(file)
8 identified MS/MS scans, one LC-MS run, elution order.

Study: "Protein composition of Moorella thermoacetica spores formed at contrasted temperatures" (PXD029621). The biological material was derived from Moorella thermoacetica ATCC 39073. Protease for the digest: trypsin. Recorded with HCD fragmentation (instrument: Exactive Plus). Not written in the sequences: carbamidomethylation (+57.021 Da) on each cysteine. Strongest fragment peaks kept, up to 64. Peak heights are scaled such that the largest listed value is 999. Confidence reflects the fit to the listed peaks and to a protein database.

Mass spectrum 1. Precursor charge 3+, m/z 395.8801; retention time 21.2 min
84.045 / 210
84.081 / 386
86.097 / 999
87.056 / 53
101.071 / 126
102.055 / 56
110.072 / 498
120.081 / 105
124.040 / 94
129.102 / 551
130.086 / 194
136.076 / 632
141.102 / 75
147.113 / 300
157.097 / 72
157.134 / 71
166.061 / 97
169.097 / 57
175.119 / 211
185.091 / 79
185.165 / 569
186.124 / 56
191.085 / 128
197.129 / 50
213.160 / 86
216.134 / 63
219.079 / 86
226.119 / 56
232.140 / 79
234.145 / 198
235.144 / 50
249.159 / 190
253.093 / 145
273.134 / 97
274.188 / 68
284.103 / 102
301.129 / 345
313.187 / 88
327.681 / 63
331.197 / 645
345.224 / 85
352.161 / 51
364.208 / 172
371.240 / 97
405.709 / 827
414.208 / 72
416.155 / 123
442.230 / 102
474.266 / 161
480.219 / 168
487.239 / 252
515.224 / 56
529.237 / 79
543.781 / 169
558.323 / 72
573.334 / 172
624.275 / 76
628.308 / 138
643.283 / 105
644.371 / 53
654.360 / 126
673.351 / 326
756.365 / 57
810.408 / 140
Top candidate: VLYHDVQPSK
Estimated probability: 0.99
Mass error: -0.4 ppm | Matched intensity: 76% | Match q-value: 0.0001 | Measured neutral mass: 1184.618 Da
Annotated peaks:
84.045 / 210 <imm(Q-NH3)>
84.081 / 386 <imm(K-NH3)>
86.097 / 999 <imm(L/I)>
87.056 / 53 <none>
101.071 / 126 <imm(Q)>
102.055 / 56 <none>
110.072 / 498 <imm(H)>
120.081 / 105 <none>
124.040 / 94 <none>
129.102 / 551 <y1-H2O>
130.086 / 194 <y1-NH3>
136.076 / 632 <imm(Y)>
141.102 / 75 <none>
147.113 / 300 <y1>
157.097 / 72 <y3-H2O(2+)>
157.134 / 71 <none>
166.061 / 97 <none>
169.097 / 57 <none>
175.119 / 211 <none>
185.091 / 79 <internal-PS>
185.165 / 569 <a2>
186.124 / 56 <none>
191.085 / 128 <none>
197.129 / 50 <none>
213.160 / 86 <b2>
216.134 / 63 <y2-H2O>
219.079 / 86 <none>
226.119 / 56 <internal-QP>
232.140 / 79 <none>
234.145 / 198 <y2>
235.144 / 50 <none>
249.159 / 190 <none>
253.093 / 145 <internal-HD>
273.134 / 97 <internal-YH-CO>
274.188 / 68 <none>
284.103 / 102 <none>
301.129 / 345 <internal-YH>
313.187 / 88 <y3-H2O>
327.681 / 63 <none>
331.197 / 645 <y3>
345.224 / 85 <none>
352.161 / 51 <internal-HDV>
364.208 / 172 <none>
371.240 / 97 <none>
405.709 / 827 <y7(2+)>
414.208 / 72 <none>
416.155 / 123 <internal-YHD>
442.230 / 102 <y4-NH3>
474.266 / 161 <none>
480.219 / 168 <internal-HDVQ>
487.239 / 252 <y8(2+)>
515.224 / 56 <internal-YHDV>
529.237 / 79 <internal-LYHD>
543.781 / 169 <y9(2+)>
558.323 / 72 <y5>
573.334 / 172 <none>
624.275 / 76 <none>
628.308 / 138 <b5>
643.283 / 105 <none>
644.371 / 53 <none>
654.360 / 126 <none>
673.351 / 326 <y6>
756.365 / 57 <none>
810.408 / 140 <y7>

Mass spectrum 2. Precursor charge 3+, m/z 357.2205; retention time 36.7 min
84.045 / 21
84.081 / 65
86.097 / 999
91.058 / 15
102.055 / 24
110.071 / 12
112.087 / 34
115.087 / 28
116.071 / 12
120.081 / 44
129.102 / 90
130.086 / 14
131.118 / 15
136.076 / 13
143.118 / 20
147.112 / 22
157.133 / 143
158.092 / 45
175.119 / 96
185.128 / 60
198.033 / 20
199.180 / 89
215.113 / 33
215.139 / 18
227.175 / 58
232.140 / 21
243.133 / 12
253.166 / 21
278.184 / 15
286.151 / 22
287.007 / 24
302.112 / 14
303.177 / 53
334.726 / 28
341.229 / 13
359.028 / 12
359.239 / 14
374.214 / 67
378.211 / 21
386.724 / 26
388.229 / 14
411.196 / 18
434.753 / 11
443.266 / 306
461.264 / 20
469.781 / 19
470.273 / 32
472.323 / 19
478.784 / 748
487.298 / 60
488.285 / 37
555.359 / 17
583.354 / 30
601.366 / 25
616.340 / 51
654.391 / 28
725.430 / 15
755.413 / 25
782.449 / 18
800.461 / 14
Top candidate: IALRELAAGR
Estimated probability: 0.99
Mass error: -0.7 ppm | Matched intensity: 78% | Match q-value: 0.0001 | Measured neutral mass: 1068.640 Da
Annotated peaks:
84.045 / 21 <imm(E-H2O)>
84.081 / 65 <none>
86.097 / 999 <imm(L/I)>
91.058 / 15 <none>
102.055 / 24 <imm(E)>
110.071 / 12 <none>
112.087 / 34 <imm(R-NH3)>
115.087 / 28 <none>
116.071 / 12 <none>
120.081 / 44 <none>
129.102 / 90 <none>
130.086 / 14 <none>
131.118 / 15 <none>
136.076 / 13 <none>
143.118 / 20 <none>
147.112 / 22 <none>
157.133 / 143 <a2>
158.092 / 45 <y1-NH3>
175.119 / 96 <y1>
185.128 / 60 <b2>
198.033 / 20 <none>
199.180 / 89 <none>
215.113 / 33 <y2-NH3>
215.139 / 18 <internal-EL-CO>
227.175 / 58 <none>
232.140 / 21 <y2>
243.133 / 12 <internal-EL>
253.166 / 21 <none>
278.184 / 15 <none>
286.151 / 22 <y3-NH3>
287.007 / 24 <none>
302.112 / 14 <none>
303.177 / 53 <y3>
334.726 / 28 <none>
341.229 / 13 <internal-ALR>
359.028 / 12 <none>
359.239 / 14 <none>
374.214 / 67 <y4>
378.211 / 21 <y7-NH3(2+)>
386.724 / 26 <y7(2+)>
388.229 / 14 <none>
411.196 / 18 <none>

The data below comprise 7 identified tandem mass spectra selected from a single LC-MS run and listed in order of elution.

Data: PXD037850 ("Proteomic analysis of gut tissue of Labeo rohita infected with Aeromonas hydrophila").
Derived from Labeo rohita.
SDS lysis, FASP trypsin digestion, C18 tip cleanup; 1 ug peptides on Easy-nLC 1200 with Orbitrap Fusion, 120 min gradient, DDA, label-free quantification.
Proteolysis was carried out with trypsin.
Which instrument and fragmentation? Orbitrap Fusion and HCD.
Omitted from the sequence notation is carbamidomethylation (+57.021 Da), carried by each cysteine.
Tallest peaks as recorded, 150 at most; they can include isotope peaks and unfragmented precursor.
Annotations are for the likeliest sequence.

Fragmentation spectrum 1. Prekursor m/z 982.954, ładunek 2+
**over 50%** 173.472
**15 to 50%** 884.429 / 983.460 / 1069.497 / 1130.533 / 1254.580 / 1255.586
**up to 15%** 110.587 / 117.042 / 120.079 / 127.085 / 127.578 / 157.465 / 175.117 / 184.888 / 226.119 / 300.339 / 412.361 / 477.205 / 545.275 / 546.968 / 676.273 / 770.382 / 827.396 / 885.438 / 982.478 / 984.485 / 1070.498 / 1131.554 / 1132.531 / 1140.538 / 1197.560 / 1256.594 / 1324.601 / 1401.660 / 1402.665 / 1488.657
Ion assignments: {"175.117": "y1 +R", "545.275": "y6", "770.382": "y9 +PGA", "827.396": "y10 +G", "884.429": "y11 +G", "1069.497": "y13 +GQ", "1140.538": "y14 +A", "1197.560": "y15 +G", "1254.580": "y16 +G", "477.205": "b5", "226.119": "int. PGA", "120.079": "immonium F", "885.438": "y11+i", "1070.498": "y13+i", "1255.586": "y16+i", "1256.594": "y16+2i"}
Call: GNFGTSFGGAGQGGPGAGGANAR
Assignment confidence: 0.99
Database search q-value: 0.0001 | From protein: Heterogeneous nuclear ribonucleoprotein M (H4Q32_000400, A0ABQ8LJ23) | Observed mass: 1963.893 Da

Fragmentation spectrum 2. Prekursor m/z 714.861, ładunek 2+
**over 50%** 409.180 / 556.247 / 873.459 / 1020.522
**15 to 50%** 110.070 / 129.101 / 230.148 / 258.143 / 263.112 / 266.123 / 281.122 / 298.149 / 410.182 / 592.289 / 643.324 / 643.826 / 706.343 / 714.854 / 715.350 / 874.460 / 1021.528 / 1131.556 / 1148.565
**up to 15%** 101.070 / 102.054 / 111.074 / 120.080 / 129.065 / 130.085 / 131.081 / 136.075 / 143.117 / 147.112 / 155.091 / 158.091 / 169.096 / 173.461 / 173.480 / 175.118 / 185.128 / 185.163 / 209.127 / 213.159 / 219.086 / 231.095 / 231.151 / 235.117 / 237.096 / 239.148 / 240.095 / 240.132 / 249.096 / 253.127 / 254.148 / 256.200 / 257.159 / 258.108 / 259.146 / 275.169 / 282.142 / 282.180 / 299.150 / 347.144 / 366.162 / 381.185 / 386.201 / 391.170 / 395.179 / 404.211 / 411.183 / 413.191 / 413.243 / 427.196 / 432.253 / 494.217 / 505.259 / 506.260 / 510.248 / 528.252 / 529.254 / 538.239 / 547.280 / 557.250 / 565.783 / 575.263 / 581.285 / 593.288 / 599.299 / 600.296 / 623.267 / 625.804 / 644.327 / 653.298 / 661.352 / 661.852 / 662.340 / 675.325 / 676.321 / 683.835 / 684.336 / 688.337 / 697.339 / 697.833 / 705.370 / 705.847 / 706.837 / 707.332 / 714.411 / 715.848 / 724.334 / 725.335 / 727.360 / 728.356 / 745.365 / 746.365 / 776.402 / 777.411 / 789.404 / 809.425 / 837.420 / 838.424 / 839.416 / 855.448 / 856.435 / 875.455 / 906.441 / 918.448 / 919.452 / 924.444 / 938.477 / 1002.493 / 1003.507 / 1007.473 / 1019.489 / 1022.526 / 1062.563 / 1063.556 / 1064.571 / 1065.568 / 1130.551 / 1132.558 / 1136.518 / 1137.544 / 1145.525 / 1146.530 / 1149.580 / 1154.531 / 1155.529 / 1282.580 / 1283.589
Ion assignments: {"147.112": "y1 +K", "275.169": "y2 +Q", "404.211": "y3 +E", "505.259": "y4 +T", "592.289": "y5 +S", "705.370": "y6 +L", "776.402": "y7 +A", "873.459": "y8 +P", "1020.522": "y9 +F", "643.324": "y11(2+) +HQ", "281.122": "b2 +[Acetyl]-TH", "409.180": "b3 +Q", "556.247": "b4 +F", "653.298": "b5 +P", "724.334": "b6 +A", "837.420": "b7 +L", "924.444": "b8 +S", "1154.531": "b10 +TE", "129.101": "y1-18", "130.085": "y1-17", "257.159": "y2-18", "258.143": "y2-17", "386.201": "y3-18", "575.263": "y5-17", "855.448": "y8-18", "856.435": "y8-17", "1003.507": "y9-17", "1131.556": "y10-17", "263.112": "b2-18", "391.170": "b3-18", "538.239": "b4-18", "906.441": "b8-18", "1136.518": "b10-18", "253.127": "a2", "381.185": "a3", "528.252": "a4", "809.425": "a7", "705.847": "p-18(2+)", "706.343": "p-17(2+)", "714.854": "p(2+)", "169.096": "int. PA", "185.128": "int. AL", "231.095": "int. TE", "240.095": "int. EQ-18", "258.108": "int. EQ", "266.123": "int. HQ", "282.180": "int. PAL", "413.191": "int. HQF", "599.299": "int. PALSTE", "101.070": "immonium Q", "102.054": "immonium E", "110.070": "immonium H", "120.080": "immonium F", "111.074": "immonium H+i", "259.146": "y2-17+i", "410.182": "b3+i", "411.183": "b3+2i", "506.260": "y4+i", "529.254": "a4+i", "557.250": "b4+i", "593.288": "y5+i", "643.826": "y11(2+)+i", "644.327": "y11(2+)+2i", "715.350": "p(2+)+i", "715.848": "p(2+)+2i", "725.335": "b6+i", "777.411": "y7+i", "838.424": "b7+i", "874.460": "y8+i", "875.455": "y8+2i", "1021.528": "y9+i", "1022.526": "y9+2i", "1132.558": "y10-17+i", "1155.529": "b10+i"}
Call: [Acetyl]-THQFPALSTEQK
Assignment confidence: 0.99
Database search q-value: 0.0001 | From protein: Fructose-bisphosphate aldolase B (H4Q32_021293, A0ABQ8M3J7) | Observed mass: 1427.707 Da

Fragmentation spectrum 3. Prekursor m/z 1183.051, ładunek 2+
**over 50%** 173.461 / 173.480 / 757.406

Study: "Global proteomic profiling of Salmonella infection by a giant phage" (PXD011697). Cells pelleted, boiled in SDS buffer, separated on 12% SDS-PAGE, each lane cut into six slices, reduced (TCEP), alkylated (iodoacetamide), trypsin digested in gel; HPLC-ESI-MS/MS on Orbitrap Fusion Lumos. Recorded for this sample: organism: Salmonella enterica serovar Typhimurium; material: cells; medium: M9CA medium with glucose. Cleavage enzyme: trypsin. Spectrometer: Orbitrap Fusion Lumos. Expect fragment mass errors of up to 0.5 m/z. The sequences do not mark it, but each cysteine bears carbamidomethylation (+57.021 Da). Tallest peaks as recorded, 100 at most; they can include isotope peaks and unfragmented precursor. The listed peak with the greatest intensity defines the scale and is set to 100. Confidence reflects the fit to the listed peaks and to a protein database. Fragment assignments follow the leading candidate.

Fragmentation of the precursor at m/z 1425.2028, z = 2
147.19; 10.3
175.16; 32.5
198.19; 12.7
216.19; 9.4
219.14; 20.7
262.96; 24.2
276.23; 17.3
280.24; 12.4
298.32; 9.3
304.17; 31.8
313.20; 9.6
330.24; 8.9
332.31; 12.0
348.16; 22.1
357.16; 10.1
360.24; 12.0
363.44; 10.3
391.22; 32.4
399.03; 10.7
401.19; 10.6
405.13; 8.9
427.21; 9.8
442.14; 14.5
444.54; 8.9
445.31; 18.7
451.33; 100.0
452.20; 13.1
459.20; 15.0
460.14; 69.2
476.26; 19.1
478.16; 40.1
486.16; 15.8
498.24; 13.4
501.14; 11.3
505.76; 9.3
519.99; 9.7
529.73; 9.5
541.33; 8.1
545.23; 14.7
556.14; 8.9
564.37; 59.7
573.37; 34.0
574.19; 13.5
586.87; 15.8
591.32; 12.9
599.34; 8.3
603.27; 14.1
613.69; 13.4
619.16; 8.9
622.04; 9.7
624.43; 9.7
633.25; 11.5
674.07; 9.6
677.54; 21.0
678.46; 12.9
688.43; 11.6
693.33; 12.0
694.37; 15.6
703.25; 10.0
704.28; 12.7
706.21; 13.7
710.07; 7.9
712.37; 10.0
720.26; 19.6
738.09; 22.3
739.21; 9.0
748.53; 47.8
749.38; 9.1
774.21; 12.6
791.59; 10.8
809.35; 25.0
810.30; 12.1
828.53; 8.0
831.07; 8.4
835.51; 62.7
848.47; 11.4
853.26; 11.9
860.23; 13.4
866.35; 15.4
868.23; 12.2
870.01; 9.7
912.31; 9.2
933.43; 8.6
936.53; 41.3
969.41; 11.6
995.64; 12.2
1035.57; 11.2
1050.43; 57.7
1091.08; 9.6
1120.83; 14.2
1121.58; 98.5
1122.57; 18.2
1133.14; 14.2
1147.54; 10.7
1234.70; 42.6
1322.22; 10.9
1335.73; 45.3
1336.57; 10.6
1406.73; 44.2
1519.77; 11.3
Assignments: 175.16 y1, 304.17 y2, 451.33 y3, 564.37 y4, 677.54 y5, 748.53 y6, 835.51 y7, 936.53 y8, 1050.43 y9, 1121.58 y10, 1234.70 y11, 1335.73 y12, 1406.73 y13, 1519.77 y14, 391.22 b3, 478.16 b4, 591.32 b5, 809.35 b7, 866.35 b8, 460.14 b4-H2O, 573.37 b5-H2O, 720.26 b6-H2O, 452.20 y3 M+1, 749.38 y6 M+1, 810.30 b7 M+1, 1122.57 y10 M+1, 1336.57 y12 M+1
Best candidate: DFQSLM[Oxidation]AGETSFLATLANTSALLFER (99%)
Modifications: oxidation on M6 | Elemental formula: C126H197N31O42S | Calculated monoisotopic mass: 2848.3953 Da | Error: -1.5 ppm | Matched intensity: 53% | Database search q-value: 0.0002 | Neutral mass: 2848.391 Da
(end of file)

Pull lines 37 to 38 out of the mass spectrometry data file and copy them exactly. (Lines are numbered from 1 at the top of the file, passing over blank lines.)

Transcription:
273.134 / 97
274.188 / 68